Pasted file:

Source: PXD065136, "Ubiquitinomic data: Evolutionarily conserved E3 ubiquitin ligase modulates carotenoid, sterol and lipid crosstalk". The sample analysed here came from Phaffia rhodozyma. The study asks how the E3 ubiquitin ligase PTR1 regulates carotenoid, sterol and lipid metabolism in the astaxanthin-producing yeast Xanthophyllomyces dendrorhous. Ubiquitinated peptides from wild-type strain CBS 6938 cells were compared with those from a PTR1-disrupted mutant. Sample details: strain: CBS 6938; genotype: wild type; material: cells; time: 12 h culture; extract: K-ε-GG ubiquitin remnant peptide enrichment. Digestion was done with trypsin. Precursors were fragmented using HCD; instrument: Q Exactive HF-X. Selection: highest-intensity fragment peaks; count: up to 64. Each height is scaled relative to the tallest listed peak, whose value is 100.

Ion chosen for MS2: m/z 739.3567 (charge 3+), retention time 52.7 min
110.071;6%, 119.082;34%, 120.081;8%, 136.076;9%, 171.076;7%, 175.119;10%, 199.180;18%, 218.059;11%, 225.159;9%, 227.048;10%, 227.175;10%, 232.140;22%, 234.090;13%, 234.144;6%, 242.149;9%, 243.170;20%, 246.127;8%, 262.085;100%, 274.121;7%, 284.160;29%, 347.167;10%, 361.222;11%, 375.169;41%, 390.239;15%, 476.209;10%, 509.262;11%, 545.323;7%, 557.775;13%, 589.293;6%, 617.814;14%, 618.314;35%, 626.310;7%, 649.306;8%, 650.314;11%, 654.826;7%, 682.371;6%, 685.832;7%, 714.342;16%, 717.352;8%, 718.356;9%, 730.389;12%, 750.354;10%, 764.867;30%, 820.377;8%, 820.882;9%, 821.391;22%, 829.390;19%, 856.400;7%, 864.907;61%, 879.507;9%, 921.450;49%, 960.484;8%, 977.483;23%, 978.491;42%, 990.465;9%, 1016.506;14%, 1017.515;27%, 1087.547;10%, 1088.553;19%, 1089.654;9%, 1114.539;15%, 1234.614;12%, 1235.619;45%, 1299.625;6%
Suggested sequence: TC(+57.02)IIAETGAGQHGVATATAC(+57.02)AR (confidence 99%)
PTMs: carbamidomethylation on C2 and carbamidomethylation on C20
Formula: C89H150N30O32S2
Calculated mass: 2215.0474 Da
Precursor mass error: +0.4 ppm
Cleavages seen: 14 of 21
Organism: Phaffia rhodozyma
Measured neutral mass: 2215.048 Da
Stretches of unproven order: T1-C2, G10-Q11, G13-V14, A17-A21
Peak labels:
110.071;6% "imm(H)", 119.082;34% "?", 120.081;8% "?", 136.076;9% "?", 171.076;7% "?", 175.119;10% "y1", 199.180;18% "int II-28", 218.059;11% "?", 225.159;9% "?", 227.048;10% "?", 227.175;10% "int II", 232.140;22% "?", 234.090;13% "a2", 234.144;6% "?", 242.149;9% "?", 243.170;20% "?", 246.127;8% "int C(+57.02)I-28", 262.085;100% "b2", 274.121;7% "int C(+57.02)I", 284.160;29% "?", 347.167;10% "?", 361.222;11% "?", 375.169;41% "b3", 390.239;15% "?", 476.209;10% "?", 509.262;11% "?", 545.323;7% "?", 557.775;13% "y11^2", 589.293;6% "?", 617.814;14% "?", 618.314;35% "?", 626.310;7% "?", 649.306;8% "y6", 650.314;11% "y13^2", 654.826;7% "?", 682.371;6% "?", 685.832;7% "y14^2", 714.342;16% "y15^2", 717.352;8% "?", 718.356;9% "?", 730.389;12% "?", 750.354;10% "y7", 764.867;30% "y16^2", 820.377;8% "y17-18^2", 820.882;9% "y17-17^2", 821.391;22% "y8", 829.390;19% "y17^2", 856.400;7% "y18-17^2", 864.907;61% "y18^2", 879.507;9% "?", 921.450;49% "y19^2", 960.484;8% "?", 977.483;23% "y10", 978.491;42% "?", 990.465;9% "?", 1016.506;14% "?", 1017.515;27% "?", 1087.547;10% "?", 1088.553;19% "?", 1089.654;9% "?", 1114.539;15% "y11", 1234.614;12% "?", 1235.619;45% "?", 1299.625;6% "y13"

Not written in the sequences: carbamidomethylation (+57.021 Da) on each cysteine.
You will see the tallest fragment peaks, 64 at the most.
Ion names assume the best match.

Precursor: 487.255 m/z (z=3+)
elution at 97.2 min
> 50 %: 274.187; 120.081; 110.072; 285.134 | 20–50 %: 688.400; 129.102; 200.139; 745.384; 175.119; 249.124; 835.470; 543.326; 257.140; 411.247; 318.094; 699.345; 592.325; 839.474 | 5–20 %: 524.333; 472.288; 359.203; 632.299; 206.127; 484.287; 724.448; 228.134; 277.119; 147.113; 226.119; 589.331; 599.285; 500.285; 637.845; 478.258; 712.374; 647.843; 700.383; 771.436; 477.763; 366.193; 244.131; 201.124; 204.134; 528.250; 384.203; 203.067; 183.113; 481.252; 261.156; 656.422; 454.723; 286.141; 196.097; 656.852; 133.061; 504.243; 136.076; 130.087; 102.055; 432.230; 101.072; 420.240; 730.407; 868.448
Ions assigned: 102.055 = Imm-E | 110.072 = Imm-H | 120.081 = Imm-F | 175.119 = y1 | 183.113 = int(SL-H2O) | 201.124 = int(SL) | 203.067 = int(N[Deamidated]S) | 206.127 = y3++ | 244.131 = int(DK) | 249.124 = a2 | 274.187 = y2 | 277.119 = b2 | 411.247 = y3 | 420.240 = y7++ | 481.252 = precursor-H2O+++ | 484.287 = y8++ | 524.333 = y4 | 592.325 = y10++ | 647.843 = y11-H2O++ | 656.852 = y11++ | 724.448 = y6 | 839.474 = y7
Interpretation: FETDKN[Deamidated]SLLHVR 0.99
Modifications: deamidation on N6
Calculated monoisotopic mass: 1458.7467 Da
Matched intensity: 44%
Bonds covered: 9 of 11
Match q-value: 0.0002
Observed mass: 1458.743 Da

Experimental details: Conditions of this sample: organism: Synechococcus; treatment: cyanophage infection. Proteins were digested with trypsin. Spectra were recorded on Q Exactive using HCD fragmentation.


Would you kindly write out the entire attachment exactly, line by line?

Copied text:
Source: PXD065136, "Ubiquitinomic data: Evolutionarily conserved E3 ubiquitin ligase modulates carotenoid, sterol and lipid crosstalk". The sample analysed here came from Phaffia rhodozyma. The study asks how the E3 ubiquitin ligase PTR1 regulates carotenoid, sterol and lipid metabolism in the astaxanthin-producing yeast Xanthophyllomyces dendrorhous. Ubiquitinated peptides from wild-type strain CBS 6938 cells were compared with those from a PTR1-disrupted mutant. Sample details: strain: CBS 6938; genotype: wild type; material: cells; time: 12 h culture; extract: K-ε-GG ubiquitin remnant peptide enrichment. Digestion was done with trypsin. Precursors were fragmented using HCD; instrument: Q Exactive HF-X. Selection: highest-intensity fragment peaks; count: up to 64. Each height is scaled relative to the tallest listed peak, whose value is 100.

Ion chosen for MS2: m/z 739.3567 (charge 3+), retention time 52.7 min
110.071;6%, 119.082;34%, 120.081;8%, 136.076;9%, 171.076;7%, 175.119;10%, 199.180;18%, 218.059;11%, 225.159;9%, 227.048;10%, 227.175;10%, 232.140;22%, 234.090;13%, 234.144;6%, 242.149;9%, 243.170;20%, 246.127;8%, 262.085;100%, 274.121;7%, 284.160;29%, 347.167;10%, 361.222;11%, 375.169;41%, 390.239;15%, 476.209;10%, 509.262;11%, 545.323;7%, 557.775;13%, 589.293;6%, 617.814;14%, 618.314;35%, 626.310;7%, 649.306;8%, 650.314;11%, 654.826;7%, 682.371;6%, 685.832;7%, 714.342;16%, 717.352;8%, 718.356;9%, 730.389;12%, 750.354;10%, 764.867;30%, 820.377;8%, 820.882;9%, 821.391;22%, 829.390;19%, 856.400;7%, 864.907;61%, 879.507;9%, 921.450;49%, 960.484;8%, 977.483;23%, 978.491;42%, 990.465;9%, 1016.506;14%, 1017.515;27%, 1087.547;10%, 1088.553;19%, 1089.654;9%, 1114.539;15%, 1234.614;12%, 1235.619;45%, 1299.625;6%
Suggested sequence: TC(+57.02)IIAETGAGQHGVATATAC(+57.02)AR (confidence 99%)
PTMs: carbamidomethylation on C2 and carbamidomethylation on C20
Formula: C89H150N30O32S2
Calculated mass: 2215.0474 Da
Precursor mass error: +0.4 ppm
Cleavages seen: 14 of 21
Organism: Phaffia rhodozyma
Measured neutral mass: 2215.048 Da
Stretches of unproven order: T1-C2, G10-Q11, G13-V14, A17-A21
Peak labels:
110.071;6% "imm(H)", 119.082;34% "?", 120.081;8% "?", 136.076;9% "?", 171.076;7% "?", 175.119;10% "y1", 199.180;18% "int II-28", 218.059;11% "?", 225.159;9% "?", 227.048;10% "?", 227.175;10% "int II", 232.140;22% "?", 234.090;13% "a2", 234.144;6% "?", 242.149;9% "?", 243.170;20% "?", 246.127;8% "int C(+57.02)I-28", 262.085;100% "b2", 274.121;7% "int C(+57.02)I", 284.160;29% "?", 347.167;10% "?", 361.222;11% "?", 375.169;41% "b3", 390.239;15% "?", 476.209;10% "?", 509.262;11% "?", 545.323;7% "?", 557.775;13% "y11^2", 589.293;6% "?", 617.814;14% "?", 618.314;35% "?", 626.310;7% "?", 649.306;8% "y6", 650.314;11% "y13^2", 654.826;7% "?", 682.371;6% "?", 685.832;7% "y14^2", 714.342;16% "y15^2", 717.352;8% "?", 718.356;9% "?", 730.389;12% "?", 750.354;10% "y7", 764.867;30% "y16^2", 820.377;8% "y17-18^2", 820.882;9% "y17-17^2", 821.391;22% "y8", 829.390;19% "y17^2", 856.400;7% "y18-17^2", 864.907;61% "y18^2", 879.507;9% "?", 921.450;49% "y19^2", 960.484;8% "?", 977.483;23% "y10", 978.491;42% "?", 990.465;9% "?", 1016.506;14% "?", 1017.515;27% "?", 1087.547;10% "?", 1088.553;19% "?", 1089.654;9% "?", 1114.539;15% "y11", 1234.614;12% "?", 1235.619;45% "?", 1299.625;6% "y13"

Not written in the sequences: carbamidomethylation (+57.021 Da) on each cysteine.
You will see the tallest fragment peaks, 64 at the most.
Ion names assume the best match.

Precursor: 487.255 m/z (z=3+)
elution at 97.2 min
> 50 %: 274.187; 120.081; 110.072; 285.134 | 20–50 %: 688.400; 129.102; 200.139; 745.384; 175.119; 249.124; 835.470; 543.326; 257.140; 411.247; 318.094; 699.345; 592.325; 839.474 | 5–20 %: 524.333; 472.288; 359.203; 632.299; 206.127; 484.287; 724.448; 228.134; 277.119; 147.113; 226.119; 589.331; 599.285; 500.285; 637.845; 478.258; 712.374; 647.843; 700.383; 771.436; 477.763; 366.193; 244.131; 201.124; 204.134; 528.250; 384.203; 203.067; 183.113; 481.252; 261.156; 656.422; 454.723; 286.141; 196.097; 656.852; 133.061; 504.243; 136.076; 130.087; 102.055; 432.230; 101.072; 420.240; 730.407; 868.448
Ions assigned: 102.055 = Imm-E | 110.072 = Imm-H | 120.081 = Imm-F | 175.119 = y1 | 183.113 = int(SL-H2O) | 201.124 = int(SL) | 203.067 = int(N[Deamidated]S) | 206.127 = y3++ | 244.131 = int(DK) | 249.124 = a2 | 274.187 = y2 | 277.119 = b2 | 411.247 = y3 | 420.240 = y7++ | 481.252 = precursor-H2O+++ | 484.287 = y8++ | 524.333 = y4 | 592.325 = y10++ | 647.843 = y11-H2O++ | 656.852 = y11++ | 724.448 = y6 | 839.474 = y7
Interpretation: FETDKN[Deamidated]SLLHVR 0.99
Modifications: deamidation on N6
Calculated monoisotopic mass: 1458.7467 Da
Matched intensity: 44%
Bonds covered: 9 of 11
Match q-value: 0.0002
Observed mass: 1458.743 Da

Experimental details: Conditions of this sample: organism: Synechococcus; treatment: cyanophage infection. Proteins were digested with trypsin. Spectra were recorded on Q Exactive using HCD fragmentation.